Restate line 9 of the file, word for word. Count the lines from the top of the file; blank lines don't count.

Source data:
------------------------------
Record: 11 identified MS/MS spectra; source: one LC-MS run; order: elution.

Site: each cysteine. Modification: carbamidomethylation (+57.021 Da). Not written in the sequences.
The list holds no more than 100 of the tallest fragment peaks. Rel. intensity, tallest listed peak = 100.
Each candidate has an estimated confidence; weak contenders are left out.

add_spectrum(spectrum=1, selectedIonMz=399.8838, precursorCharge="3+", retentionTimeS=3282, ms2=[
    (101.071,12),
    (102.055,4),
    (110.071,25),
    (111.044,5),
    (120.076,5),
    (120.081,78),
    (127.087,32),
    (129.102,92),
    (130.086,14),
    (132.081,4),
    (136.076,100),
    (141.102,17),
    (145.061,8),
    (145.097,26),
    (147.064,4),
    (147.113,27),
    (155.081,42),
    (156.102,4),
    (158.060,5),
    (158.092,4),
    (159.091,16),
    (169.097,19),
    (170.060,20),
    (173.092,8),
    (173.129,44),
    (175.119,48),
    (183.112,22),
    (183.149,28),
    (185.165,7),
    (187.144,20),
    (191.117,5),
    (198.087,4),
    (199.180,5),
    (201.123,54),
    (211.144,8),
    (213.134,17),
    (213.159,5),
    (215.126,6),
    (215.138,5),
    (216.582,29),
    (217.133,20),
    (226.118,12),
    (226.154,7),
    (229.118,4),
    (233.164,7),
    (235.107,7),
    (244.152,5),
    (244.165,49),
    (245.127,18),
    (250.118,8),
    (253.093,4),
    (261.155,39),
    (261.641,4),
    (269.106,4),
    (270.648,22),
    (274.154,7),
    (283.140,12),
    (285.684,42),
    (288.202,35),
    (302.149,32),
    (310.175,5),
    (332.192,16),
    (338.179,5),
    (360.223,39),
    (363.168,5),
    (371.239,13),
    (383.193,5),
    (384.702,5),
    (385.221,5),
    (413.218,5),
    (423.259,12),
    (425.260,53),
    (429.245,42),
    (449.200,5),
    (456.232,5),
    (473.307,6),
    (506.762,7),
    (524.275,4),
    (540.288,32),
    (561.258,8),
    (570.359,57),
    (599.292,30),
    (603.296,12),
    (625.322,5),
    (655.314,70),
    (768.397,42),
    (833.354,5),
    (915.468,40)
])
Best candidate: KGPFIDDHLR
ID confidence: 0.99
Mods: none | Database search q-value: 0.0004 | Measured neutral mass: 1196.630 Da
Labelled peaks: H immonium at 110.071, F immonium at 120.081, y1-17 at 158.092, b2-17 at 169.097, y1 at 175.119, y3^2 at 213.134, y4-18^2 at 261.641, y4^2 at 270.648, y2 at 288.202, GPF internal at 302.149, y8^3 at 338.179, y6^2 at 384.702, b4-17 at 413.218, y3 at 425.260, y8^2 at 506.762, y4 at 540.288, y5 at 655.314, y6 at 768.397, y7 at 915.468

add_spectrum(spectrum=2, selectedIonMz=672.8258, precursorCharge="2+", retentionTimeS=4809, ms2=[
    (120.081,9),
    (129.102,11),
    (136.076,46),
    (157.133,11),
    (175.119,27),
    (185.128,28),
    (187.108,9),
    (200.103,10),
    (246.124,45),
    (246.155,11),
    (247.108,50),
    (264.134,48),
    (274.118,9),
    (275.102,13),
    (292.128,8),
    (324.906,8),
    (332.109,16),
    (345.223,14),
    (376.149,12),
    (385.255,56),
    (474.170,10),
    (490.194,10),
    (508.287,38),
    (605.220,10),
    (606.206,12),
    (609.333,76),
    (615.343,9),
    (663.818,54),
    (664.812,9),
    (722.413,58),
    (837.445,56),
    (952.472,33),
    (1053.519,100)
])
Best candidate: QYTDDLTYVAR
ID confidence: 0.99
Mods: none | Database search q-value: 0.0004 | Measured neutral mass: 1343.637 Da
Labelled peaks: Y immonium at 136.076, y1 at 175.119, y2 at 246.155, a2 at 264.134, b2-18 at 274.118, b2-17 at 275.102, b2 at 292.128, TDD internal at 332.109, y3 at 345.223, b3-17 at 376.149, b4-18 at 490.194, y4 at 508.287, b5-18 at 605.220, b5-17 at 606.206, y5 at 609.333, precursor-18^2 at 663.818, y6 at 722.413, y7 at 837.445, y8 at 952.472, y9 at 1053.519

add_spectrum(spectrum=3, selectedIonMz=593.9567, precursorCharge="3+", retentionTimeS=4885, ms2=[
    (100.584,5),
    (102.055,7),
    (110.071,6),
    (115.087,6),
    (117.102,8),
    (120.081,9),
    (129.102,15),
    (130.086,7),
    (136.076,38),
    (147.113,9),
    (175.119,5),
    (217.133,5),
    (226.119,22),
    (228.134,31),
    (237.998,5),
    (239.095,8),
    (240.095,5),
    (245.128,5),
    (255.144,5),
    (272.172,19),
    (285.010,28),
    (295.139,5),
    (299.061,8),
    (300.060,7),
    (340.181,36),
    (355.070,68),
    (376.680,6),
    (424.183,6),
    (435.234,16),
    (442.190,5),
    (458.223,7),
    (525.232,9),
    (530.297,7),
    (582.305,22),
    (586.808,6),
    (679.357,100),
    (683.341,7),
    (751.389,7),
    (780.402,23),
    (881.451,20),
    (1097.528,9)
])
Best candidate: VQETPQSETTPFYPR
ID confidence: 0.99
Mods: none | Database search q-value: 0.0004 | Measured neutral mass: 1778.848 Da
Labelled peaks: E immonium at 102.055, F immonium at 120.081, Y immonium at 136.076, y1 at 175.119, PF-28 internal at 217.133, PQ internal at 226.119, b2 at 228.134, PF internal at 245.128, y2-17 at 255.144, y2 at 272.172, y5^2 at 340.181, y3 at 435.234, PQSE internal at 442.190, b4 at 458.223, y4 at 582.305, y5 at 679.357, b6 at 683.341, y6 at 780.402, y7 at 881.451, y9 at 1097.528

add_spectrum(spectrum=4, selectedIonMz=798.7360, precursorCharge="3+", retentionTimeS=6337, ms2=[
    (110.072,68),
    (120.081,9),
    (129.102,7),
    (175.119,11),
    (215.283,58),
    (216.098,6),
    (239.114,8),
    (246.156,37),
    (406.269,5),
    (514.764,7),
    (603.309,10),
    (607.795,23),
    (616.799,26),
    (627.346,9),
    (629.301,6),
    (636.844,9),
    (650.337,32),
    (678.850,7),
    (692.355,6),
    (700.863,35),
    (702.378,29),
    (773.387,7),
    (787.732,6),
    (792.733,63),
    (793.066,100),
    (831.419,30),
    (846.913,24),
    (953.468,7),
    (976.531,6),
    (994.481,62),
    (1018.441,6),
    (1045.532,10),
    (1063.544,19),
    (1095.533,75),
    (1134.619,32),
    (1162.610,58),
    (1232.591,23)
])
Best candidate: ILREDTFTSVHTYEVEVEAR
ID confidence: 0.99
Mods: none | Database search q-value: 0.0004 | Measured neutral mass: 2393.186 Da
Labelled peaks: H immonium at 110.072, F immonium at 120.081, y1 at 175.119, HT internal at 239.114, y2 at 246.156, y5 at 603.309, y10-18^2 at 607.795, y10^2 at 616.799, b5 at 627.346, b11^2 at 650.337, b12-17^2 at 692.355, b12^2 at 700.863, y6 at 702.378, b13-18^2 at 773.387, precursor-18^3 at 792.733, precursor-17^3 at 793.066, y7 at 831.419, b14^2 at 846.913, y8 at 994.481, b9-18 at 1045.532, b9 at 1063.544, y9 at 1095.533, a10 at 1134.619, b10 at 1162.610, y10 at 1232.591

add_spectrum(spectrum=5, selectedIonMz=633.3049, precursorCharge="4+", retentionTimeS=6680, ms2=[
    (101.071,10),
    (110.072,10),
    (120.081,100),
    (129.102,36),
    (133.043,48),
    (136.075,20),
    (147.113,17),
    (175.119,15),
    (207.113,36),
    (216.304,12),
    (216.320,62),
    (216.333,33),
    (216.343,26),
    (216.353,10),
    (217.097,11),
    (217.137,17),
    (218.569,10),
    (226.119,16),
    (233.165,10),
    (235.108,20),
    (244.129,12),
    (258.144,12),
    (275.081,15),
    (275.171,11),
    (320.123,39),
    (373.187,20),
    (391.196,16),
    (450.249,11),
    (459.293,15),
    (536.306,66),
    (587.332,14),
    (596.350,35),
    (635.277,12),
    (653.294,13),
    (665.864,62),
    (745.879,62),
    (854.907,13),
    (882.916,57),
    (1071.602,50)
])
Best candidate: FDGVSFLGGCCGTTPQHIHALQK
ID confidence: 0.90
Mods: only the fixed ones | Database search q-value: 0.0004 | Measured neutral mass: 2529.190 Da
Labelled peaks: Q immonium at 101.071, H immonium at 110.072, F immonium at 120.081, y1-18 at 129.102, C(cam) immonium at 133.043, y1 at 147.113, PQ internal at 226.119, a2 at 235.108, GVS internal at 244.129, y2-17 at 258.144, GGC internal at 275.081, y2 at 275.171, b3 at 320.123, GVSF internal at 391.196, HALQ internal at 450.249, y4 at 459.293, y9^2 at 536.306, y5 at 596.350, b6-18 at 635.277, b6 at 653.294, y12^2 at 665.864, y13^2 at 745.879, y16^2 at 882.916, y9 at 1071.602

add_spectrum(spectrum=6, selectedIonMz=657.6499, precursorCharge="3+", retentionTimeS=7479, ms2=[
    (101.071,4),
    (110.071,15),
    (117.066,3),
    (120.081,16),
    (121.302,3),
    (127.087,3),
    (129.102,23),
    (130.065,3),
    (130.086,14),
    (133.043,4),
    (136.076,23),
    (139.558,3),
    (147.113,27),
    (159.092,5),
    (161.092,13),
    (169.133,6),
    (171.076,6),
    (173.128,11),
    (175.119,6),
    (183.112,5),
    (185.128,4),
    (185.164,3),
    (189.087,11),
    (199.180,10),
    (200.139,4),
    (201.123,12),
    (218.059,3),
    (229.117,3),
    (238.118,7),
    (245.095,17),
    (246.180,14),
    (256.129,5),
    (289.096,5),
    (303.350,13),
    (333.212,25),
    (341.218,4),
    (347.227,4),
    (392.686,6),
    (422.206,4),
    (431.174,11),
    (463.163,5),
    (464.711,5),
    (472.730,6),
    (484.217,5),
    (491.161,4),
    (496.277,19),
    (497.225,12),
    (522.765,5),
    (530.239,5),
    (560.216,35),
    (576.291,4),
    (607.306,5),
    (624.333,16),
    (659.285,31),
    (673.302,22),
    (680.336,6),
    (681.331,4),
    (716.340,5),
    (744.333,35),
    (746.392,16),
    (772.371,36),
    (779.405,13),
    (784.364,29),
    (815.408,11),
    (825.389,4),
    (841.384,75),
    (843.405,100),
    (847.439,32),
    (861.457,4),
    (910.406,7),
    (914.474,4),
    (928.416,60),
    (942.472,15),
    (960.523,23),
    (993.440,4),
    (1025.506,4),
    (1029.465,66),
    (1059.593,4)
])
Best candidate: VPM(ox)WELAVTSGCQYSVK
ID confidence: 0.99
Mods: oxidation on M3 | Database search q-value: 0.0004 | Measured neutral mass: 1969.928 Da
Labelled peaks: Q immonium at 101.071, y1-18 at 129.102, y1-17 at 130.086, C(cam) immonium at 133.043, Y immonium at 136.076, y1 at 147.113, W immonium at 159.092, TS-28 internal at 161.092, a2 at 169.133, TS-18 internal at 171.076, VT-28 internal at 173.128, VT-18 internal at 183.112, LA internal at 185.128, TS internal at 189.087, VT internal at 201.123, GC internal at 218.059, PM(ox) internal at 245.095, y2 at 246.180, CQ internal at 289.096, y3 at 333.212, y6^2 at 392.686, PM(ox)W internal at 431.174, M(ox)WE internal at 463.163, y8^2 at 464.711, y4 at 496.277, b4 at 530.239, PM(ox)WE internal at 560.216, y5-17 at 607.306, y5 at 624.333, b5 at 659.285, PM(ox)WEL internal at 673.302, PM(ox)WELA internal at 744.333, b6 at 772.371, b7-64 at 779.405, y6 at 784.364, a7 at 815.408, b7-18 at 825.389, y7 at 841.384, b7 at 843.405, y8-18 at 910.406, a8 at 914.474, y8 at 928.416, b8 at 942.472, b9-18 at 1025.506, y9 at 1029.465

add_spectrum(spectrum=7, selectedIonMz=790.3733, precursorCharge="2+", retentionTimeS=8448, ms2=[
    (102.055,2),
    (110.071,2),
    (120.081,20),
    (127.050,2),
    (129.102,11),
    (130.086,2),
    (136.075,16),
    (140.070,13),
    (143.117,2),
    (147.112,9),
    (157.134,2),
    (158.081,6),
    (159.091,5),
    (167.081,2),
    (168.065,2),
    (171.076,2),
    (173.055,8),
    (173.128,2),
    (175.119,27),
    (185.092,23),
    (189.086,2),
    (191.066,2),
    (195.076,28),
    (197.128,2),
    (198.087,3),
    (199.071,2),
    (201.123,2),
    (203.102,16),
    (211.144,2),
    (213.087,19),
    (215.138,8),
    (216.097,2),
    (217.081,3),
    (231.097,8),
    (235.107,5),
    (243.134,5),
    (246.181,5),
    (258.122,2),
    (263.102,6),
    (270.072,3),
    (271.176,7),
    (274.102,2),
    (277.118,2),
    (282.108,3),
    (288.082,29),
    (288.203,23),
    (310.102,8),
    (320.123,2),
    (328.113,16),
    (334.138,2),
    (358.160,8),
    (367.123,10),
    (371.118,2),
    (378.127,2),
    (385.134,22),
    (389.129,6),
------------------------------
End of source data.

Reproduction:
    (111.044,5),